THE BATTERED WOMAN SYNDROME: Perspectives in Criminal Law and Clinical Psychology

THE BATTERED WOMAN SYNDROME: Perspectives in Criminal Law and Clinical Psychology
THE BATTERED WOMAN SYNDROME: Perspectives in Criminal Law and Clinical Psychology THE BATTERED WOMAN SYNDROME: Perspectives in Criminal Law and Clinical Psychology THE BATTERED WOMAN SYNDROME: Perspectives in Criminal Law and Clinical Psychology (click images to enlarge)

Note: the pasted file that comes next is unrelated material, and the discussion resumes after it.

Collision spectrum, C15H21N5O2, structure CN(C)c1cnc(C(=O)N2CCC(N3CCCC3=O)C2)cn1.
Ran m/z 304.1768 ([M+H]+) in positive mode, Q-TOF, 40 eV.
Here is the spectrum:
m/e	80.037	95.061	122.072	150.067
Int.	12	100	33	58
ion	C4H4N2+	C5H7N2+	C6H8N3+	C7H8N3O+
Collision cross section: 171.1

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Testimony on battered woman syndrome (BWS), as a widely used self-defense strategy, has been accepted in all state courts of America. However, courts often hold that expert testimony on the BWS is inadmissible in a presented evidence where (1) it is irrelevant and immaterial to the issue of whether defendant acted in self-defense at the time of the battery; (2) the subject of the expert testimony isn't within the understanding of the jury; (3) the BWS is not sufficiently developed as an accepted scientific knowledge to warrant testimony under the guise of expertise; and (4) its prejudicial impact outweighs its probative value. For the first time in the legal scholarship, an attempt was made to use the Grounded Theory Model to analyze narratives and facts of twelve court holdings on BWS, to reach a facile consistency in defendants' sworn-in motivations on reasonableness and imminence of danger that made them kill their spouses in self-defense, also to find correlations between the expert testimonies of BWS, counts of charges, and the verdicts or dispositions rendered. Through inductive coding of the case narratives and expert testimonies, we then applied the Mantel-Haenszel method to produce pooled odds ratio of the codes. Kruskal-Wallis statistic was used for the ranked ordinal data; Poisson regression was used for prediction analysis as to the influence of narratives and expert testimonies (continuous variables) on the adjudications (dichotomous variable); Pearson linear correlations were used to find associations between the numerical variables - coded narratives and length of the sentence in prison. Findings suggest that expert testimony of BWS is admitted in 58.3 % of the holdings. In 14.3 % of hearings, the conviction is shifted from murder to manslaughter. The average duration of the battered women's sentence is 12.4 years. The charges are distributed for voluntary manslaughter (25%), reckless manslaughter (8.3%), possession of the firearms (8.3%), murder of the first or second degrees (16.7%), attempted murder of the second and third degrees (16.7%), assault of the second and third degrees (33.3%), kidnapping (8.3%), and breach of peace (8.3%). Expert testimony of BWS is influential when defendant proves that she reasonably believed that she would be killed at the time of the incidence (relative risk (RR) 1.75), history of illicit drug or alcohol abuse by the diseased (RR 2.0), the aggressors' (diseased) former verbal assaults to kill the defendant (RR 2.0), and the aggressor's criminal history (RR 1.4). These testaments are in substantial component associations with the judgments in favor of the defendant (r-square 0.89-0.91, p<0.005). The Grounded Theory Model proves applicable in evaluating court-visited battered woman syndrome, and holds promise in facilitating further legal research inclusive for the same-sex marriages.